Getting people trained and interested in the solution

Posted on July 8, 2013

This is a recurrent discussion we have at Minerva when we talk about actual and past projects. We discuss the good experience we are having on actual projects and the ones we’ve had on past projects. Even if sometimes, some situations have been difficult and exhausting for us. We take all these as experiences and bring these info in our lessons’ learned list. With Aras Innovator we have the chance to be able to offer services for a very wide range of enterprise. We have subscribers from 5 users to 1,000. And the resources available can be very different from one customer to another. We realize that even in larger groups, a lack of general/technical interest on the solution can be a risk for the quality of the relationship during the project. The PLM is not another software of your environment, it’s a company-wide IT solution that needs to be understood at least for the following reasons:

to evaluate the solution

This is the key factor for us working with Aras Innovator. Aras is free to download, then save yourself long presentations, download the solution and install it. You’re not so into IT and you don’t know how to install it or don’t have the machine to do so? we’ll provide you with a trial access for free. The goal, is to understand the concepts of Aras. But then, when you go further into discovering Aras Innovator, you need to learn about the architecture and how deployments are made. This is key for you to trust or not the solution. Have you started a  requirement list with items like “the page should not take more than 8 sec to open”? If so, it means that you haven’t tried the solution.

to take decisions

Then, based on the experiences we’ve had on implementation and evolution, we realize that when the person we’re talking to is able to understand the business but also the technical concepts of Aras Innovator, he is more able to make alternative suggestions. He knows the user better then we do, he manages his budget, there are alternatives for which we would not have all the input to suggest these. If you want to be confident about your decisions, get trained or learn by yourself the solution.

to evaluate your supplier

The relationship with our customer is key. The best projects are not necessarily the biggest budgets. It’s mainly when there is a good quality in the relationship and good level of trust. And this level of trust is due to the fact that our customers know the solution and know how we are performing on the solution. We can clearly identify that when the company has no interest in understanding the solution, the relationship is not so good. And we have a clear split between fixed price project and time & material based projects. And honestly I think time & material projects are saving 15% to 20% of the project cost when they understand the solution. The price of the risk !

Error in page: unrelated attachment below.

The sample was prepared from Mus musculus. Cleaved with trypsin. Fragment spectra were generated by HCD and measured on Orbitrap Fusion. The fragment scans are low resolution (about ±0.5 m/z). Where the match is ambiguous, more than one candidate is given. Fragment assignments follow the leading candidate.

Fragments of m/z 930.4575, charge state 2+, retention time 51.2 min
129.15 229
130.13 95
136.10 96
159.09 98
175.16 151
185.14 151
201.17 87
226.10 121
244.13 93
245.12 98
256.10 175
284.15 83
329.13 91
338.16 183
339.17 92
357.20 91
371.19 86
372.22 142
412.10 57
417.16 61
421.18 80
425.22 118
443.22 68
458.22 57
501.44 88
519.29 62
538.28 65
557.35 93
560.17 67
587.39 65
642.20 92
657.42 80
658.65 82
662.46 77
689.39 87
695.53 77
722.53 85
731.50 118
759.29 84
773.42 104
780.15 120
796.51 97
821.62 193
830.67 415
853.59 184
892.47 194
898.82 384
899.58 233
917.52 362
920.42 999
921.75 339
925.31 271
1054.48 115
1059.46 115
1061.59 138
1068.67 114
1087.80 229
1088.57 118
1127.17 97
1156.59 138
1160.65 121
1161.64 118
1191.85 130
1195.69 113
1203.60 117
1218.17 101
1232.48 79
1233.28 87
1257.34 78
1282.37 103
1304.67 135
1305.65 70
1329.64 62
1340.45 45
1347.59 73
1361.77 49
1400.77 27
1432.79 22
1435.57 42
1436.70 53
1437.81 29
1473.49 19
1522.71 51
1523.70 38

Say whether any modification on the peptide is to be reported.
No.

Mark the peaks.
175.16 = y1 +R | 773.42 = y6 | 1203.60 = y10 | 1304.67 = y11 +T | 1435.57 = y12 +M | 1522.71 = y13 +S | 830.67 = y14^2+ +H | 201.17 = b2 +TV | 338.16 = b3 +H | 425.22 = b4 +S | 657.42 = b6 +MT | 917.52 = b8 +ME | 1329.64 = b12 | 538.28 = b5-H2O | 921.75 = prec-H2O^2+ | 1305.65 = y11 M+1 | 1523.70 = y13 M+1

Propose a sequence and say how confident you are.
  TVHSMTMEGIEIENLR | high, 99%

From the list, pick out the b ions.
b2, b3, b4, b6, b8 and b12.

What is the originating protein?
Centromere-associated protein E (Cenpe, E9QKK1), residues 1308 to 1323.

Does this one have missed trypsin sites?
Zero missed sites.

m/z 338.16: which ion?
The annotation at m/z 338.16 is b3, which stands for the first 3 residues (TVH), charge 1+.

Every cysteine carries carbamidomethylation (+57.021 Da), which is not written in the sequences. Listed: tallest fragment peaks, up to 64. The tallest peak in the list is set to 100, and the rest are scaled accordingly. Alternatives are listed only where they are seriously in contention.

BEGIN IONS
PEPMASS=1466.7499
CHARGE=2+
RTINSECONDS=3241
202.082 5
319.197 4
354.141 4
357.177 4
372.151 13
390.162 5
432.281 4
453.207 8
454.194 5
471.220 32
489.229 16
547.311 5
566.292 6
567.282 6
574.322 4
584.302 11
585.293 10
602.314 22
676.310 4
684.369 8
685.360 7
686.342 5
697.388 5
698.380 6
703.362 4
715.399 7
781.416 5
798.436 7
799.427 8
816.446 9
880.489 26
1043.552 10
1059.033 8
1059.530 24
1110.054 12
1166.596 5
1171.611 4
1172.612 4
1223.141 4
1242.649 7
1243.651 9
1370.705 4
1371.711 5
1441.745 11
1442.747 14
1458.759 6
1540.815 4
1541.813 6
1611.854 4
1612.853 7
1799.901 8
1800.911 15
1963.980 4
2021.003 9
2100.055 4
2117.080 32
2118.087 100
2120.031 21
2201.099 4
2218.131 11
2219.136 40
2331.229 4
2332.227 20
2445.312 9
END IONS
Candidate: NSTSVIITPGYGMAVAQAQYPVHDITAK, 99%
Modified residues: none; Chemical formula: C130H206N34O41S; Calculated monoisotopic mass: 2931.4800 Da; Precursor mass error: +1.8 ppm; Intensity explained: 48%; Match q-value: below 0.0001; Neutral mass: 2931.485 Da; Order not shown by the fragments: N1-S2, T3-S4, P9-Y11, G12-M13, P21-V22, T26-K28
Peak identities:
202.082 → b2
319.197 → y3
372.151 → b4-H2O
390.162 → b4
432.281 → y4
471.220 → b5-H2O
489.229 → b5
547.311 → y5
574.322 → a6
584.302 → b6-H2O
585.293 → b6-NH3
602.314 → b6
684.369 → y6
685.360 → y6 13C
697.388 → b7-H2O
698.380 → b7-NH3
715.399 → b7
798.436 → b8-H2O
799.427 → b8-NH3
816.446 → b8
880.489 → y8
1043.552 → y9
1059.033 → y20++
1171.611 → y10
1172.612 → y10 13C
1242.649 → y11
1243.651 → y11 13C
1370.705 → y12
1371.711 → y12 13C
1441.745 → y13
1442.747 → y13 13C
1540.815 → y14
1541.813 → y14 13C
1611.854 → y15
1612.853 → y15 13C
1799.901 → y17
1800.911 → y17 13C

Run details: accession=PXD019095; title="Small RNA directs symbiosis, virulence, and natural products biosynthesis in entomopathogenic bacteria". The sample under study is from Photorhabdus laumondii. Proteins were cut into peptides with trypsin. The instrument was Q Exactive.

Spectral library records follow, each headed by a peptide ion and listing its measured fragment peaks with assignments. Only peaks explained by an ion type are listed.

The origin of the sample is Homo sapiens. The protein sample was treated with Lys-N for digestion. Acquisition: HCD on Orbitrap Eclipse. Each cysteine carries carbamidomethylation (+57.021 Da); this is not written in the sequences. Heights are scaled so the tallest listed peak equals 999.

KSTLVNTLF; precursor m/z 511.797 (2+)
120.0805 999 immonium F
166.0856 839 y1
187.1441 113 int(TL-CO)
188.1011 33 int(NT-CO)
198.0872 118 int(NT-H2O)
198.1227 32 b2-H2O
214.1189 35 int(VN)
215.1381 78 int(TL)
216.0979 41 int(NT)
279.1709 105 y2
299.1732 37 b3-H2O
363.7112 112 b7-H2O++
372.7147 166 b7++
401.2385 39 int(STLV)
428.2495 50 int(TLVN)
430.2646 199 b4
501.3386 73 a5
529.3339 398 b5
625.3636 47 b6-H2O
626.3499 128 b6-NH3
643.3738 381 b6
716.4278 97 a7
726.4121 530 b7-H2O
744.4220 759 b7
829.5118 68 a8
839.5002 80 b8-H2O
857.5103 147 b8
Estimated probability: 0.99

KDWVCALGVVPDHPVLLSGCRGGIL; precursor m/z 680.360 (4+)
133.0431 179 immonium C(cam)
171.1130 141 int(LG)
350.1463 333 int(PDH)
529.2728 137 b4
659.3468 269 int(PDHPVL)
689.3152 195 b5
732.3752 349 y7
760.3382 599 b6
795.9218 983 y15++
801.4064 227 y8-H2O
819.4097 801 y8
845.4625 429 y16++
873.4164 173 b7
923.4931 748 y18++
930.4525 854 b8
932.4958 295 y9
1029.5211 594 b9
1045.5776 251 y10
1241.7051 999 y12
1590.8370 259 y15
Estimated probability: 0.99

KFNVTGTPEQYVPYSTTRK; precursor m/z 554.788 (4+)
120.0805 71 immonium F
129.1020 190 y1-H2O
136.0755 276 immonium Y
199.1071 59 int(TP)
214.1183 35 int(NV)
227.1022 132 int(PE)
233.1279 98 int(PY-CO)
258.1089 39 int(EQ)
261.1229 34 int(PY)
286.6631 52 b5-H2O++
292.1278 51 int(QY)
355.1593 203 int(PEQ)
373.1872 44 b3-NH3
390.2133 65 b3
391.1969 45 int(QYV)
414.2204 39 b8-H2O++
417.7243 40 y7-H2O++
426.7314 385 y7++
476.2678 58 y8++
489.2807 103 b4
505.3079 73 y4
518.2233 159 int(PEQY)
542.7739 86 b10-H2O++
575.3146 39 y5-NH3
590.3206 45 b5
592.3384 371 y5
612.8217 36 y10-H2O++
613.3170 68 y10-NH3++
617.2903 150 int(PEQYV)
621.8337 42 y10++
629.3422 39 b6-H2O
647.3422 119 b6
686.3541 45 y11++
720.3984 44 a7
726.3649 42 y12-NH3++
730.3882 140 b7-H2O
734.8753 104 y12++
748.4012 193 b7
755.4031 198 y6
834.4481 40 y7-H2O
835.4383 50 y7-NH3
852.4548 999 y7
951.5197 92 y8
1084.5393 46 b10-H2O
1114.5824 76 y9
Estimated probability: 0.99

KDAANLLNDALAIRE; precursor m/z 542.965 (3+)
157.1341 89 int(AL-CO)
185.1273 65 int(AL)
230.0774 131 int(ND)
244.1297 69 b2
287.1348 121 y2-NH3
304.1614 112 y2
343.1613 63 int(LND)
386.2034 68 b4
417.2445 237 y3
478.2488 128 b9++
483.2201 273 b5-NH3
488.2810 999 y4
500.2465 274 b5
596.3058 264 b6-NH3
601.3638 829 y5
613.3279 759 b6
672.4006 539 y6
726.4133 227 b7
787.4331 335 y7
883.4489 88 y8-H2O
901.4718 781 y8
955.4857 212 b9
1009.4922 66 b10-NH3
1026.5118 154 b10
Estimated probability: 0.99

to extend the solution

If you know a little bit the business model of Aras, it’s a subscription based business model which basically means that the more solutions you build for your users, the most cost-effective your solution is. But how can you see where new solutions can be built in your organisation if you don’t know how the solution works. You need also to look at what other companies have been implementing, use the community to get more insights and more ideas.

A good document to start from:

Here is an interesting presentation I recently found. And I think it is a quite interesting view of elements companies’ IT people should know about Aras when they are involved in evaluating or implementing the solution


 

Yoann Maingon

Yoann Maingon is an Entrepreneur and a PLM enthousiast. He is our main blogger at Minerva as he has been publishing articles about General PLM concepts and Aras Innovator for more than three years.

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One Response to “Getting people trained and interested in the solution”

  1. Ed Lopategui says:

    Yoann,

    I totally agree that success is inexorably tied to open acceptance of the solution. The challenge lies in that solutions are largely pushed (top-down) onto a community – even if lead by one or more evangelizing champions diligently familiarizing themselves with the intricacies of the technology and how to apply them. I think the key to solving this problem is understanding how solutions can rather be pulled as we commonly see in the consumer space as individuals actively seek compelling technology. Dropbox is a great example of a compelling product that gets pulled into organizations. Once a technology is universally compelling, people are no longer apt to sit on the sidelines and rather openly embrace the technology of their own free will – and the problem of lack of familiarity fades quickly. Of course PLM is quite a bit more involved that Dropbox so the comparison is somewhat unfair, but you see where I am going – there is a balance to strike. The key is adding that compelling element without introducing chaos.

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